Did Powell Put 50bp Rate Cut Back in Play?

Cutting rates 50-basis points carries risk. Will it be an emergency cut? Is there something out there we don’t see yet? Did Powell cave to pressures from the White House? These may be questions investors will be asking ahead of the July 30-31 Federal Reserve monetary policy meeting.
James Hyerczyk

While listening to Federal Reserve Chairman Jerome Powell’s testimony before the House Financial Services Committee on Wednesday, I was surprised by his negative vibe toward U.S. economic growth so much that I started to pick up signals for not one 25-basis point rate cut at the end of July, but perhaps a 50-basis point rate cut.

I couldn’t believe this was coming from the same guy who dampened the chances of a half-a-point rate cut on June 25. I had to conclude that he must be seeing some major negative developments approaching that could tip over the economy.

While Powell seemed to be on a path toward cutting rates at the end of the month, the belief is not being shared by several of his regional Fed presidents, and the labor market, for that matter. However, there is one fellow in the White House who is probably applauding Powell’s dovish remarks.

Seth Carpenter, chief US economist at UBS Securities, Inc. in New York was even more vocal in his concerns over the change in Powell’s tone from just two weeks ago.

Carpenter said, “If the economy is really slowing down, and you are hit by shocks that could tip you over,” a quarter-point cut “is not a defensible move.” He further added, “They are shifting from data dependence to risk management.”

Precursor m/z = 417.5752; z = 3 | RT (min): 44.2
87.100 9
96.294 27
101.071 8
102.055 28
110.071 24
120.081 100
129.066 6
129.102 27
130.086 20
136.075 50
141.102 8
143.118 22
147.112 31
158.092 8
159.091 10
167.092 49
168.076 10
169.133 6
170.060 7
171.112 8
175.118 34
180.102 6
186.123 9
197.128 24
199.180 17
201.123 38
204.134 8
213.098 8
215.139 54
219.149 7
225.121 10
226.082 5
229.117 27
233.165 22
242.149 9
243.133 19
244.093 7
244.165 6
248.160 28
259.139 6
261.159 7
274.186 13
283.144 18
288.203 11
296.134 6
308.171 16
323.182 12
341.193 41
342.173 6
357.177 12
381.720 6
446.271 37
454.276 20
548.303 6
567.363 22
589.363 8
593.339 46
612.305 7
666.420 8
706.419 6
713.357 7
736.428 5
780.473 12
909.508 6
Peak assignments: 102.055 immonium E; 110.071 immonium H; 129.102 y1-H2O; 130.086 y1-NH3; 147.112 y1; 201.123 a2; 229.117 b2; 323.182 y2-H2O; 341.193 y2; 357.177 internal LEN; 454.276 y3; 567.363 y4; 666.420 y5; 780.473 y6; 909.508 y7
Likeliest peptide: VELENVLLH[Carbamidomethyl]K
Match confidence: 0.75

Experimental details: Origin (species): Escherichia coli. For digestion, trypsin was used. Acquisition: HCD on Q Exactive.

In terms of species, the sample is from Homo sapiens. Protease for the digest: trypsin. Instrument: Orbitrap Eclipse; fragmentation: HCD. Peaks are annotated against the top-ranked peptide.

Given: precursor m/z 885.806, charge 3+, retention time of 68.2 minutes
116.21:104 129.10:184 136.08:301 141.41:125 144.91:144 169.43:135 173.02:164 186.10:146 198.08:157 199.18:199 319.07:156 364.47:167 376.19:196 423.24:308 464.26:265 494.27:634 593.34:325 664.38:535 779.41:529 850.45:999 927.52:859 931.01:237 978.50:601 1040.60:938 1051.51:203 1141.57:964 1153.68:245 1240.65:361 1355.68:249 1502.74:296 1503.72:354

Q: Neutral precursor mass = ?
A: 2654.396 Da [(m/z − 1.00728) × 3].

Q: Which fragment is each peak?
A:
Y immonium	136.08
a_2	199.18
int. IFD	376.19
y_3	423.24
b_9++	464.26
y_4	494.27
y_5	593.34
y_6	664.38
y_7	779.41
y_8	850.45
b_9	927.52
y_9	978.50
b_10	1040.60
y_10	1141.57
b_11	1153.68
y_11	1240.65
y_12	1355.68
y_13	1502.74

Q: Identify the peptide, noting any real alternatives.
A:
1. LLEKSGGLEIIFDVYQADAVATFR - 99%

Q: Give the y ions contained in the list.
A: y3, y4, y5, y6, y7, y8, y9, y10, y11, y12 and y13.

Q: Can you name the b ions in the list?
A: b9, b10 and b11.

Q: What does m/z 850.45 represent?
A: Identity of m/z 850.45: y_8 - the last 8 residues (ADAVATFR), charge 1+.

Powell’s Risks

In recapping his remarks, I came up with three risk factors that Powell identified. He mentioned business sentiment, a global slowdown in manufacturing, and a persistently low inflation rate.

Investor Expectations for 50bp Cut Rise

Following the release of Powell’s prepared remarks, short-dated Treasury rates fell sharply along with the U.S. Dollar. Gold rallied and U.S. equity markets hit record highs. Furthermore, investors solidified their expectations for at least a quarter-point rate cut at the end of this month. The market also began to price a 58% chance of a 50-basis point cut.

Additionally, Morgan Stanley economists said they expect the Federal Reserve to make a half percentage point rate cut to head off downside risks and the impact of a weakening global economy and trade tensions.

In a note, the economists said, “Risks to the outlook remain skewed to the downside.” They further added, a strong policy response is “necessary to guard against risks of a further, sharper loss of economic momentum. Weak incoming data, lingering trade tensions, and preventing both financial conditions from tightening and a non-linear adverse impact on growth are key reasons for a front-loaded adjustment.”

The Debate Begins

Not everyone is on the same page with Powell, who left the possibility of a 50-basis point cut wide open. Of course, President Trump wants rates lower as do financial market investors.

St. Louis Fed President James Bullard, who voted in favor of a rate cut in June, doesn’t see the need for such an aggressive move.

“I would argue for a 25-basis point cut at the next meeting,” Bullard told reporters on Wednesday. “I don’t like to prejudge the meeting too much, but if the meeting were today or tomorrow that is what I would be recommending.”

Additionally, regional Fed presidents in Richmond, Dallas, Philadelphia and Cleveland have all cast doubt on the need to cut interest rates at all.

What Will Investors Think?

Cutting rates 50-basis points carries risk. Will it be an emergency cut? Is there something out there we don’t see yet? Did Powell cave to pressures from the White House? These may be questions investors will be asking ahead of the July 30-31 Federal Reserve monetary policy meeting.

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